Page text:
This is not about Ringo. But as a postscript to a concert you leave on a high only to walk smack into a low, it rocks.
All flights—of fancy or reality—come down to earth. For four happy people hot off Ringo’s 70th at Radio City, the landing strip was the sidewalks of New York, on 6th Avenue. (Be it ever so hubristic, there’s no place like an Avenue of the Americas to a New Yorker. It’s 6th Avenue.)
Mantra-like rounds of “With a Little Help From My Friends” still ringoing in our eardrums, we’d barely taken ten steps when one of us, Dottie, seemingly still too on air to keep to her own space, inadvertently—or was it carelessly?—ran into a pedestrian coming from the opposite direction. Bear in mind I said “seemingly.”
On impact, a clear, plastic-hinged “deli” food container flew out of the man’s arms, tumbled downward to land with a crunchy thud, opened and scattered its contents on the pavement. “Oh.., my food!” despaired the forlorn victim in the face of our identifiable surfeit. His small portion of food lay at our feet, its spicy aroma admonishing us for our clumsy lapse of urbanity. The moment went to Dottie’s heart.
Dottie has been a New Yorker for two-and-a-half-years, i.e., not long enough to be a New Yorker. A young woman of eye-catching savoir flair, we have to take it on faith that she comes from McKees Rocks, PA, population 6, 018, just outside of Pittsburgh. She works as a hostess at "Alice's Tea Cup" while plotting eventually to open her own edgy coffee shop.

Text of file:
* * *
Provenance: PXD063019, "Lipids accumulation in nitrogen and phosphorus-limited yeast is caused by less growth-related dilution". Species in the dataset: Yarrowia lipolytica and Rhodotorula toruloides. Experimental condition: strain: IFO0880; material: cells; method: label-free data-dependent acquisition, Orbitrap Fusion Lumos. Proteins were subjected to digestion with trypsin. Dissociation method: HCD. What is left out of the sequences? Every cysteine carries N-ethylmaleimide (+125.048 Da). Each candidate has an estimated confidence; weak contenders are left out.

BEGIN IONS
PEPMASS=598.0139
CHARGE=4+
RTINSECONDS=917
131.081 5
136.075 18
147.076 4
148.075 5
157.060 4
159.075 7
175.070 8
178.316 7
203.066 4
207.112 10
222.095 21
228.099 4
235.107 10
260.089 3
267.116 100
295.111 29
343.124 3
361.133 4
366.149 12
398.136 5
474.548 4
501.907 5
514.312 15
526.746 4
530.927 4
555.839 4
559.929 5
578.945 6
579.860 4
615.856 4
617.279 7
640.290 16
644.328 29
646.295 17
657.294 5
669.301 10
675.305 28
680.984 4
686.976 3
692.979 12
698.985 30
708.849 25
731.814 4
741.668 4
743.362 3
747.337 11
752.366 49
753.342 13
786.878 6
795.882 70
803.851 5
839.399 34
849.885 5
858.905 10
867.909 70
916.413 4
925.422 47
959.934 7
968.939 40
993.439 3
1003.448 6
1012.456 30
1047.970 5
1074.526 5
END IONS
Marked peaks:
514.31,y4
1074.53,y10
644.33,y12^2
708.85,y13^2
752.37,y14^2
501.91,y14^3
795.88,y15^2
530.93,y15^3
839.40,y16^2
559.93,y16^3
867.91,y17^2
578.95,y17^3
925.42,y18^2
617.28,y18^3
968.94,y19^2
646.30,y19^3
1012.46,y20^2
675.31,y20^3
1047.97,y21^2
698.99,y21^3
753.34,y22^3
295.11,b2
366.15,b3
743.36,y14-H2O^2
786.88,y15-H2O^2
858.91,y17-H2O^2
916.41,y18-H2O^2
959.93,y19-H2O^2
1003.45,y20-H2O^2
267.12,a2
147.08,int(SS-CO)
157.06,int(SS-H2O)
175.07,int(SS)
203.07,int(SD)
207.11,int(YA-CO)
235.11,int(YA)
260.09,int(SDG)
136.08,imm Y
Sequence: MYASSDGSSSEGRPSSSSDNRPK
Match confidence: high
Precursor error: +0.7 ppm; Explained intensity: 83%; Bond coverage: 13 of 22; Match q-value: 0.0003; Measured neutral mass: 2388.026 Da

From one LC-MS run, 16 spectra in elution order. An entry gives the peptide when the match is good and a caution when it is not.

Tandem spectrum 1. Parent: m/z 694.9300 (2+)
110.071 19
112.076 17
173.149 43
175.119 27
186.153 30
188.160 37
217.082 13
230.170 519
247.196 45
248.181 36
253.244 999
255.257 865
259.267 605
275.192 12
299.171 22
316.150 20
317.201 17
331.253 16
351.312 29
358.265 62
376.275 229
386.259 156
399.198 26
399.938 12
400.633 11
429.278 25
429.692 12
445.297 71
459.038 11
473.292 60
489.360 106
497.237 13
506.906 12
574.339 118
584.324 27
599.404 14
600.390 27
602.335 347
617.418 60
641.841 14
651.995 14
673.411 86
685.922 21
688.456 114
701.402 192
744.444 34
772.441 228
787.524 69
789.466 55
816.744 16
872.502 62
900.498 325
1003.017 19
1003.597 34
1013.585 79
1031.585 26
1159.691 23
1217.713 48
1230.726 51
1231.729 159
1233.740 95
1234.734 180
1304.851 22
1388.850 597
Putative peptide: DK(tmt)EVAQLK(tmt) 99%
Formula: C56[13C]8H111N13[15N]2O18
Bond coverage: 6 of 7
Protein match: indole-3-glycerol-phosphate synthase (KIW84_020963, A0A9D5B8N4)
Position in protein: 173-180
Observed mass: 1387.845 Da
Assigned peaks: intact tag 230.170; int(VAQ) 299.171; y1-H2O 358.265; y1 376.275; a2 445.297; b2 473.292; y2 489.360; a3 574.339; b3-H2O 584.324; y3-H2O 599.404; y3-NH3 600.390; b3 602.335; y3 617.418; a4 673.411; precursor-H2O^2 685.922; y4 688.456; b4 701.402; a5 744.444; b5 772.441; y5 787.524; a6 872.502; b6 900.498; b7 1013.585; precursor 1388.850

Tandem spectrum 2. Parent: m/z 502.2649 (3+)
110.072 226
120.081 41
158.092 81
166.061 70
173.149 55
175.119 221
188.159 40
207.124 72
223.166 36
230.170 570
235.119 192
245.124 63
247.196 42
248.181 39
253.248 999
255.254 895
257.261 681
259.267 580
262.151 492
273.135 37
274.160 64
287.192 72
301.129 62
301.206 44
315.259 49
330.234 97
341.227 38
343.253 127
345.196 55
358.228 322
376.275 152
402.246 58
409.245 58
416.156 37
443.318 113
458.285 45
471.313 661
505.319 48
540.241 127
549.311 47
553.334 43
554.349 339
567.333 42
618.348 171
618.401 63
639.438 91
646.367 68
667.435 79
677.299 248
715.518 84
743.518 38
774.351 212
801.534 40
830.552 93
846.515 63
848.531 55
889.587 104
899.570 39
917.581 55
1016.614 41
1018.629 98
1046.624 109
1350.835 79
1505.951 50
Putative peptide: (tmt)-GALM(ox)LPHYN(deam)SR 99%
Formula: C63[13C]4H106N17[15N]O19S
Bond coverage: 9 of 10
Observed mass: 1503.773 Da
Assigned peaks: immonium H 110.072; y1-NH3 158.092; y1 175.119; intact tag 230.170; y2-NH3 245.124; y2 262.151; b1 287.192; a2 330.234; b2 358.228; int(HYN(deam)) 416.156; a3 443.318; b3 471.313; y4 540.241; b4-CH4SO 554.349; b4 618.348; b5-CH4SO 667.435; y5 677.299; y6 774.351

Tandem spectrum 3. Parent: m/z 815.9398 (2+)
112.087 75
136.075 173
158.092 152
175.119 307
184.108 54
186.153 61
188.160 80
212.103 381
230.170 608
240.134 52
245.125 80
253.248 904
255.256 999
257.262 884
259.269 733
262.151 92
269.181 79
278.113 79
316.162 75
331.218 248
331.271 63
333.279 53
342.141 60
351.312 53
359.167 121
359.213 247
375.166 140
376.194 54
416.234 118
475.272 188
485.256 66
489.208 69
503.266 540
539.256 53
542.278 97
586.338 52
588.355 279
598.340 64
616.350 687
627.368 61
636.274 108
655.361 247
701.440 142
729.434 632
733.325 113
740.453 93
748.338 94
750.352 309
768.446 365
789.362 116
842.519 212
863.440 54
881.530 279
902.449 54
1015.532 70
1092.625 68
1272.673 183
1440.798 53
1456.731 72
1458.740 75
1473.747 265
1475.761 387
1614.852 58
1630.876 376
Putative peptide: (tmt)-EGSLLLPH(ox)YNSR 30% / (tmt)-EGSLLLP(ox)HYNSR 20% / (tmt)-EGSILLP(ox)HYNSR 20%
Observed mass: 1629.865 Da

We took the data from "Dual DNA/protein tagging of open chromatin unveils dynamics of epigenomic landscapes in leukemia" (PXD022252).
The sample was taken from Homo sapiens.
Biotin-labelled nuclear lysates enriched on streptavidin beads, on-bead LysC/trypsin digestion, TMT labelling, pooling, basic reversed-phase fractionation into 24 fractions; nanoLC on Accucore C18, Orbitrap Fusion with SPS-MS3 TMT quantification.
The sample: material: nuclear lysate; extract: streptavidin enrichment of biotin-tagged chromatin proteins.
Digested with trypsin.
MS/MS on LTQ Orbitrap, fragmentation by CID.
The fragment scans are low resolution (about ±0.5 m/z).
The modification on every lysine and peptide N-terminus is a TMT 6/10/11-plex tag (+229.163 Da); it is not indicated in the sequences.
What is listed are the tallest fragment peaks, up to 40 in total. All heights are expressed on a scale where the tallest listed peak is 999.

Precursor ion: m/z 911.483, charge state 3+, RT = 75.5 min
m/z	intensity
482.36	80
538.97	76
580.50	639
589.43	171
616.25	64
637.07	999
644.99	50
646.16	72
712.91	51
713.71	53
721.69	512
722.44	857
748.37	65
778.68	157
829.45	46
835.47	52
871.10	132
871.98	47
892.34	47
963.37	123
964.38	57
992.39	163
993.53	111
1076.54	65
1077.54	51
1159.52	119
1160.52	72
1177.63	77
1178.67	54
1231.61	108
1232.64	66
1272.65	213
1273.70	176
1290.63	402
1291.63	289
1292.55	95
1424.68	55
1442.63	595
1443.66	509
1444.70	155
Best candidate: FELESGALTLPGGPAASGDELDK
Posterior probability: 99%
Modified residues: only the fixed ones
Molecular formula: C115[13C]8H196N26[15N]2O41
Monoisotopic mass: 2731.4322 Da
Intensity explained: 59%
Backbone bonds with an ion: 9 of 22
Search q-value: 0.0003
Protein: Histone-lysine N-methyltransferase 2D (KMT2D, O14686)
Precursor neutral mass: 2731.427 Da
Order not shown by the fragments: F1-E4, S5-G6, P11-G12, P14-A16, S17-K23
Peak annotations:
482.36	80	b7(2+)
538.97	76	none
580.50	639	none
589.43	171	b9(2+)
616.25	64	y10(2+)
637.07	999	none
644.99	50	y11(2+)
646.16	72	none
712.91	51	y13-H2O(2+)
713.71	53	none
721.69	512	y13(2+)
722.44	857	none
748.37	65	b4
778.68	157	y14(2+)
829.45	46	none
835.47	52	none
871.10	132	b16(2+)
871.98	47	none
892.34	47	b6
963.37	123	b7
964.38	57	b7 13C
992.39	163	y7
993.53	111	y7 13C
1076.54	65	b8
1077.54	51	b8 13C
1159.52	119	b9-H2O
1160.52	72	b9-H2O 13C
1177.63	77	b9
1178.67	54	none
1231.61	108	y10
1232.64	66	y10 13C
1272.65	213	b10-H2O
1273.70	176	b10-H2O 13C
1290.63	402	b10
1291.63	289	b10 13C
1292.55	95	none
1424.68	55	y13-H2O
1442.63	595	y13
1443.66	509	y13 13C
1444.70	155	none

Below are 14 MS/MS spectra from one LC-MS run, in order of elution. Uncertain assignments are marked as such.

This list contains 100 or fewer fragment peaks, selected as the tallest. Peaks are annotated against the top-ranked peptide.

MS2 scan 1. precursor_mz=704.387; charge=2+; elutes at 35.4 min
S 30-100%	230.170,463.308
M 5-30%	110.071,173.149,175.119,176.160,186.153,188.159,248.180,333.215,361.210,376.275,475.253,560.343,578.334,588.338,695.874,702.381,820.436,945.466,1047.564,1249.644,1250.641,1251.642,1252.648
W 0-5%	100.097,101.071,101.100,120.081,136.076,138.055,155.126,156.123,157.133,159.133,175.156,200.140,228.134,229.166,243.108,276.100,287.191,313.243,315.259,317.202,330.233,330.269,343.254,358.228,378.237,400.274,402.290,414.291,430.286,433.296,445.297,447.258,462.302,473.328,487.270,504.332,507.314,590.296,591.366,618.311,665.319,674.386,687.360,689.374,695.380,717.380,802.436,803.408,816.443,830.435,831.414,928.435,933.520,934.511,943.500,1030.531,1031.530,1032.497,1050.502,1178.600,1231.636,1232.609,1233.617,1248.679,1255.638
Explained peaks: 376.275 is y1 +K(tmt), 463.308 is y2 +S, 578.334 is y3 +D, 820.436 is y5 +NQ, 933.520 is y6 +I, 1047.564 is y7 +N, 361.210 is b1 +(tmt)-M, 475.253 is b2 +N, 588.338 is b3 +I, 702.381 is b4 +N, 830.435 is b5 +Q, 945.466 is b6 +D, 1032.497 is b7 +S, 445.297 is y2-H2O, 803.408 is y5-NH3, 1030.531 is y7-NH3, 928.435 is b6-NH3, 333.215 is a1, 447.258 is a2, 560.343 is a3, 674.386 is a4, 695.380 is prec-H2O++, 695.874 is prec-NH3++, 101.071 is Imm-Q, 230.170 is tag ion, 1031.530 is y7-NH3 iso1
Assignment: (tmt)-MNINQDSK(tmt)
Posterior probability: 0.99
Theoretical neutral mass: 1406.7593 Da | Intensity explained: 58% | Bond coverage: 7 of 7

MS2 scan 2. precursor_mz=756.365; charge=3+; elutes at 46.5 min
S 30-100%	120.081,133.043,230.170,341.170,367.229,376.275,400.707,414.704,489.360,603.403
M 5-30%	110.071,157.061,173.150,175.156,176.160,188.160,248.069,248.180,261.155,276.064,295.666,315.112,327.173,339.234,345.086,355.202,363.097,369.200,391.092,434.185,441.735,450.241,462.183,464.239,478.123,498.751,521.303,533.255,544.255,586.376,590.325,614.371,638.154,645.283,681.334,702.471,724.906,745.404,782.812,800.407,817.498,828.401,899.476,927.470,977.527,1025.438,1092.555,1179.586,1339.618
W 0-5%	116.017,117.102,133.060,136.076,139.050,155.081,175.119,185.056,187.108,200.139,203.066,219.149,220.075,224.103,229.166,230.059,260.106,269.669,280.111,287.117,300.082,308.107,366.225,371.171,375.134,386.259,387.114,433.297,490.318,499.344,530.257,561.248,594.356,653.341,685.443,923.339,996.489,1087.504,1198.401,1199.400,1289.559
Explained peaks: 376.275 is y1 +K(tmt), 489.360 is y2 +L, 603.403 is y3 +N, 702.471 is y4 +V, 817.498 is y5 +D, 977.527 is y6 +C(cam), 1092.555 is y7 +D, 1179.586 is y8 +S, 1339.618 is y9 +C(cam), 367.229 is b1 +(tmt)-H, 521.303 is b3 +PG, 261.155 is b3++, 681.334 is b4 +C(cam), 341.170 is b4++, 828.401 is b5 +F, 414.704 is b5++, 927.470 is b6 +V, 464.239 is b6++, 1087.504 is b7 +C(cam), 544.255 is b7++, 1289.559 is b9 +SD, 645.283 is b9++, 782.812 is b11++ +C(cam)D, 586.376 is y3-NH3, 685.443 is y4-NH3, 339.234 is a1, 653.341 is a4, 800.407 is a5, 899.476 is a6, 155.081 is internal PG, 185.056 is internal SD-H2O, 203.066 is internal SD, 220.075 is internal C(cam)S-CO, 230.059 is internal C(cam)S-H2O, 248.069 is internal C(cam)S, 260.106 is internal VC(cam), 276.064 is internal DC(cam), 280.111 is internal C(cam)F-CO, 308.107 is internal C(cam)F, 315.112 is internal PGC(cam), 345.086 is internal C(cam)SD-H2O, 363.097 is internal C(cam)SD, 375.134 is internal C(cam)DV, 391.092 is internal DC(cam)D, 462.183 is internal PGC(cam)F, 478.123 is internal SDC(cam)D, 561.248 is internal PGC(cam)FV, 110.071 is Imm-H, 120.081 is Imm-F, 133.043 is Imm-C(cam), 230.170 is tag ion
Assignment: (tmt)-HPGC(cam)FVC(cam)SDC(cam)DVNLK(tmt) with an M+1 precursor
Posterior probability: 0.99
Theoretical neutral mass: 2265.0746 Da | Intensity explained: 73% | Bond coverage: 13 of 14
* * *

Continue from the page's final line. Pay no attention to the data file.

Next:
Dottie’s heart went out to the poor man. Chagrined, she thrust her hand into her wallet and pulled a bill from it. His arm was outstretched before hers was. He took the bill, said thank you almost inaudibly, and departed.
We asked how much she gave him. A twenty, she said. When asked why so much, she explained it was all she had. Guilt pays—someone else.
We walked about ten yards—and ran into a small pile of food. Ironically, it looked like and smelled like the first pile. Something smelled rotten. We walked another ten or fifteen yards and found, yep, another small pile of food. We started to backtrack, passing glimpsing “Peace and Love” concertgoers and inspecting tourists. Mound by mound, we confirmed that Dottie’d been had. At a loss at the moment to do anything else, we took pictures of the food with our cell phone cameras and went to dinner.
As we recounted the hustle, a new one to us, over a good meal, the unfleeced three buying, Dottie described to us how she had seen the man coming toward her and tried to get out of his way, but couldn’t—he just kept coming at her. So much for “seemingly”—she wasn’t at all remiss, or careless, or oblivious. She was scammed! We were all taken in. And Dottie E. of McKees Rocks, PA, is $20 closer to being a New Yorker.